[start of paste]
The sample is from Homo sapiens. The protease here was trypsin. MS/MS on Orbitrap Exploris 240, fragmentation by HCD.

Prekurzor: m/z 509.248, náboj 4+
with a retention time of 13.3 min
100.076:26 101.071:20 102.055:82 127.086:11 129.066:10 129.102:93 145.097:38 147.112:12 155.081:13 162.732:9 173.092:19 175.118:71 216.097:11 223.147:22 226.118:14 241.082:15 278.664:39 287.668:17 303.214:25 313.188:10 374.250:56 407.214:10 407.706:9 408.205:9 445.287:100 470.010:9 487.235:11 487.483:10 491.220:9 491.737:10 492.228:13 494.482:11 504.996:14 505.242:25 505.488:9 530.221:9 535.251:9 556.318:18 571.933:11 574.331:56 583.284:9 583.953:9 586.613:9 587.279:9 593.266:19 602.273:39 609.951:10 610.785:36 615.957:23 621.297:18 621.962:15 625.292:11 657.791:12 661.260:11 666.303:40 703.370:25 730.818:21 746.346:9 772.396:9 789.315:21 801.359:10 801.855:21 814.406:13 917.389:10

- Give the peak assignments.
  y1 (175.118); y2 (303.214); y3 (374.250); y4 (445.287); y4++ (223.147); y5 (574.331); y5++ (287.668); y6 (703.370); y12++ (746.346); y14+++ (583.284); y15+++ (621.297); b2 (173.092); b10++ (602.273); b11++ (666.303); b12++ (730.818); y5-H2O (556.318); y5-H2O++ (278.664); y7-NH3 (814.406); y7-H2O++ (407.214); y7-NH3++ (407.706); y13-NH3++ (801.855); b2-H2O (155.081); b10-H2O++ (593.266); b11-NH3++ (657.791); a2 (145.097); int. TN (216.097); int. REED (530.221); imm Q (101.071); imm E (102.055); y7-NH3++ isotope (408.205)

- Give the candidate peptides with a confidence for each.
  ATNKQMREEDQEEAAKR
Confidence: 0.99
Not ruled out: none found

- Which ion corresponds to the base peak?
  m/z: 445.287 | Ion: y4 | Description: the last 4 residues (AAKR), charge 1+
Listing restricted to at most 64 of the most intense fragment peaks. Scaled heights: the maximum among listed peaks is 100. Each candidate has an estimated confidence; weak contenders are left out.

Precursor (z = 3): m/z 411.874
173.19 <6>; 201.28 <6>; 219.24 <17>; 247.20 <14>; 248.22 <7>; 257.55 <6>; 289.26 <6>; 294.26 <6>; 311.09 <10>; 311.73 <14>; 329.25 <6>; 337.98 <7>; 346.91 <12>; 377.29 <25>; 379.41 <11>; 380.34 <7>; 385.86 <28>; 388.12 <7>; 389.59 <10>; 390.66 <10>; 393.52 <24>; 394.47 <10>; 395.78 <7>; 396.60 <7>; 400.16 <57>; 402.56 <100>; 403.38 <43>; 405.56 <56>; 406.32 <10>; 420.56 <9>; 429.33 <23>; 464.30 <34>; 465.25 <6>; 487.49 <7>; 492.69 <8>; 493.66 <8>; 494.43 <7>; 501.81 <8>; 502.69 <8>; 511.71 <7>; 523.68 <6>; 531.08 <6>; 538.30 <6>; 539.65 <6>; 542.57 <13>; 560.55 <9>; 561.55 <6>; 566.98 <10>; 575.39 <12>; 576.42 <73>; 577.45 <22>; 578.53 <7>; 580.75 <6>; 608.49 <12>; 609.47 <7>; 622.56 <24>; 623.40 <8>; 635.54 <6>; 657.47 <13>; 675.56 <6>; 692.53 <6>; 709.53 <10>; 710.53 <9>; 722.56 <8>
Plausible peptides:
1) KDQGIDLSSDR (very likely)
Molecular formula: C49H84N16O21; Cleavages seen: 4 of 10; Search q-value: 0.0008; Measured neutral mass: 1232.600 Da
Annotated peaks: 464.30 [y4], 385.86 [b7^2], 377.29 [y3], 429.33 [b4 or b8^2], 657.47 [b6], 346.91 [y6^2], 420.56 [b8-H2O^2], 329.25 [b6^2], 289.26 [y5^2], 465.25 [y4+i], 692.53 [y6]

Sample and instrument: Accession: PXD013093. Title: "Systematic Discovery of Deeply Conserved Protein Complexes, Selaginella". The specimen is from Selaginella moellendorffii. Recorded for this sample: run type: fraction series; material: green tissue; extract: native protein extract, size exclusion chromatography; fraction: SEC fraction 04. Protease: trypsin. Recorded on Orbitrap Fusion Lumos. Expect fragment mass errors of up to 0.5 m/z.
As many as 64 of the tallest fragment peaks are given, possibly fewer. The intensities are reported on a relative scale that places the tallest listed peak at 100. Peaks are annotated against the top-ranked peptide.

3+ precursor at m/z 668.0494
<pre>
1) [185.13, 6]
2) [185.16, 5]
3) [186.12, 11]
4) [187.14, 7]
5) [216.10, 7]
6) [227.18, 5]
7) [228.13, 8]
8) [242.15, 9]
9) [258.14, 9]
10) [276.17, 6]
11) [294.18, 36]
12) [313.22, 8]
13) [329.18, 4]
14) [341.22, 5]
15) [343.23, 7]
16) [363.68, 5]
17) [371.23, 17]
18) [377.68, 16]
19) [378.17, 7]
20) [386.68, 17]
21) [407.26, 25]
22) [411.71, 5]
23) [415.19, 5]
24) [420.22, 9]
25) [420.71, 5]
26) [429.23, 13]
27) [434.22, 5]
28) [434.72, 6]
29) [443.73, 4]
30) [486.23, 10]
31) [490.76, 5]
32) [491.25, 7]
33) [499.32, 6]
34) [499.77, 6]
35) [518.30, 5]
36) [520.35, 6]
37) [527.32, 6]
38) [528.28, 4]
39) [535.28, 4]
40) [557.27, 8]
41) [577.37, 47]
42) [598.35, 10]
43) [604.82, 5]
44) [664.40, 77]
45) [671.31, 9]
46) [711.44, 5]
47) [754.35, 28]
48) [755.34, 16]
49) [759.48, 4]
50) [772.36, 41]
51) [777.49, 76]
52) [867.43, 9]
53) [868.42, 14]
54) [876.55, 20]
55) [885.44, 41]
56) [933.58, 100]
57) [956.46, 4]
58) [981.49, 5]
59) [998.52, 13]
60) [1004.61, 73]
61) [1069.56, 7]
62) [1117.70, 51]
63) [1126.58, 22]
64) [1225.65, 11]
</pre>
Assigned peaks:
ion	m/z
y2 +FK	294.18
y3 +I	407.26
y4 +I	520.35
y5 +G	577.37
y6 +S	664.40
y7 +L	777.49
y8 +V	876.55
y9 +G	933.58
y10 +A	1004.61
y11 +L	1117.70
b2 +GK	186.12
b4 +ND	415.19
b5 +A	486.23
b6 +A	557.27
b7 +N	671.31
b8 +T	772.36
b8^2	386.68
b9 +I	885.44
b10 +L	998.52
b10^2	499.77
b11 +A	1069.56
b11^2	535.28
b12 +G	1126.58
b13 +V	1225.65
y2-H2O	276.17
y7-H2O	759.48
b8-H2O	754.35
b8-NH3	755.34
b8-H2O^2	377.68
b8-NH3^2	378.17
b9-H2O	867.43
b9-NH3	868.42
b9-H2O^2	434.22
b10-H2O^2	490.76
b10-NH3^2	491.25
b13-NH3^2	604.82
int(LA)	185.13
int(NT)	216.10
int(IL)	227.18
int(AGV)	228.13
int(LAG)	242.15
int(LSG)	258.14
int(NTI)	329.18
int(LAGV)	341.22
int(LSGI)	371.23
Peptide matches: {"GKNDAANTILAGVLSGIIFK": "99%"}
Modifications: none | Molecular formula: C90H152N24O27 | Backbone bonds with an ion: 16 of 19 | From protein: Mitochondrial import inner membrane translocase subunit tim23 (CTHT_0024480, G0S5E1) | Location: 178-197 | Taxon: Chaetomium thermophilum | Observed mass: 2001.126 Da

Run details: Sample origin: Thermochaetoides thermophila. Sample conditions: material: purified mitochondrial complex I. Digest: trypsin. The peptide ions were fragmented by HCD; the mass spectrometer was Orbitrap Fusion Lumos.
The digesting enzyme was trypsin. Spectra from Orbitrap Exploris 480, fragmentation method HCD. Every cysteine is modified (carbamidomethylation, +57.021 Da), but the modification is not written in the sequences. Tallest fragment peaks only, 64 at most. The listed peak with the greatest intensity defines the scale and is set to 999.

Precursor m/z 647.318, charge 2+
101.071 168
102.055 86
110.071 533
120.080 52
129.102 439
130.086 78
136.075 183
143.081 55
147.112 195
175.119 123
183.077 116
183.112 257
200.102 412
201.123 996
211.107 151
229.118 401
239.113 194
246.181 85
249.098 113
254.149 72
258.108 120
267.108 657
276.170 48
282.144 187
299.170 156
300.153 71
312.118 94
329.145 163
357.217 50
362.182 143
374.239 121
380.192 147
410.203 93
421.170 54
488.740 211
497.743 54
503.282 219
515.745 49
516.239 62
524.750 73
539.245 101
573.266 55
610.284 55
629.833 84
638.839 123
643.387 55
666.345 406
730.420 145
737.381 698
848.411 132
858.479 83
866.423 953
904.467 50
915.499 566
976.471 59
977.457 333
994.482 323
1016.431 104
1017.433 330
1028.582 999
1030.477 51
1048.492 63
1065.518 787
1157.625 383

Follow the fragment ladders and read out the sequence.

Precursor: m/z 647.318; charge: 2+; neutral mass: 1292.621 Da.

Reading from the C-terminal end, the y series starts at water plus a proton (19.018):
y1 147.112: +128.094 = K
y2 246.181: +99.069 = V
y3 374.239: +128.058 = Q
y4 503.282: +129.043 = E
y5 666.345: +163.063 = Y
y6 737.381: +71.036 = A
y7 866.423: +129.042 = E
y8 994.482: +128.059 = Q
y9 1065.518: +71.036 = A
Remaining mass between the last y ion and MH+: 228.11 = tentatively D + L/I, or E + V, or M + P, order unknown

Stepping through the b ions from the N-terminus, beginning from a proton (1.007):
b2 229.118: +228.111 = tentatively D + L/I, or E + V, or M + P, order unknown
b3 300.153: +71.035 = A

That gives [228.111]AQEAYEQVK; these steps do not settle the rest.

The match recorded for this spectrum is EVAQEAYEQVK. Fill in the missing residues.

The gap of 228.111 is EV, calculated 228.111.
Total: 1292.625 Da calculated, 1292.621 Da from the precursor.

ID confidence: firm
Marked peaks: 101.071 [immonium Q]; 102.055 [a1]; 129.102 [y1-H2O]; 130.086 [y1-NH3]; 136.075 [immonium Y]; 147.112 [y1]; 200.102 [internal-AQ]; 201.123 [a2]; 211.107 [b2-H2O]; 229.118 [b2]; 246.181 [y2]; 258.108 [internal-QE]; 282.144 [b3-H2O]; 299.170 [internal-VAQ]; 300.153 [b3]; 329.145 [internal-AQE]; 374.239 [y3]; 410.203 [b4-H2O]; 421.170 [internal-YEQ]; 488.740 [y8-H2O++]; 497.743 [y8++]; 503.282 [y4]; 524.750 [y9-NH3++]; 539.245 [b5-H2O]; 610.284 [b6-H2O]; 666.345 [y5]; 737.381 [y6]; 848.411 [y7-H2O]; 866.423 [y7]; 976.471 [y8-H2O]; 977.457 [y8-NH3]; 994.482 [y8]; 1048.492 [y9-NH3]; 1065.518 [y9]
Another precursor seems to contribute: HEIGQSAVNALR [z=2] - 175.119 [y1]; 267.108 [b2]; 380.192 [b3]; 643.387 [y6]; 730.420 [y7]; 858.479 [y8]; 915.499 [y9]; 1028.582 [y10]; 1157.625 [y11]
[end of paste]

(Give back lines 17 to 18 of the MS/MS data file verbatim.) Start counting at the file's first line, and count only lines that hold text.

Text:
1) KDQGIDLSSDR (very likely)
Molecular formula: C49H84N16O21; Cleavages seen: 4 of 10; Search q-value: 0.0008; Measured neutral mass: 1232.600 Da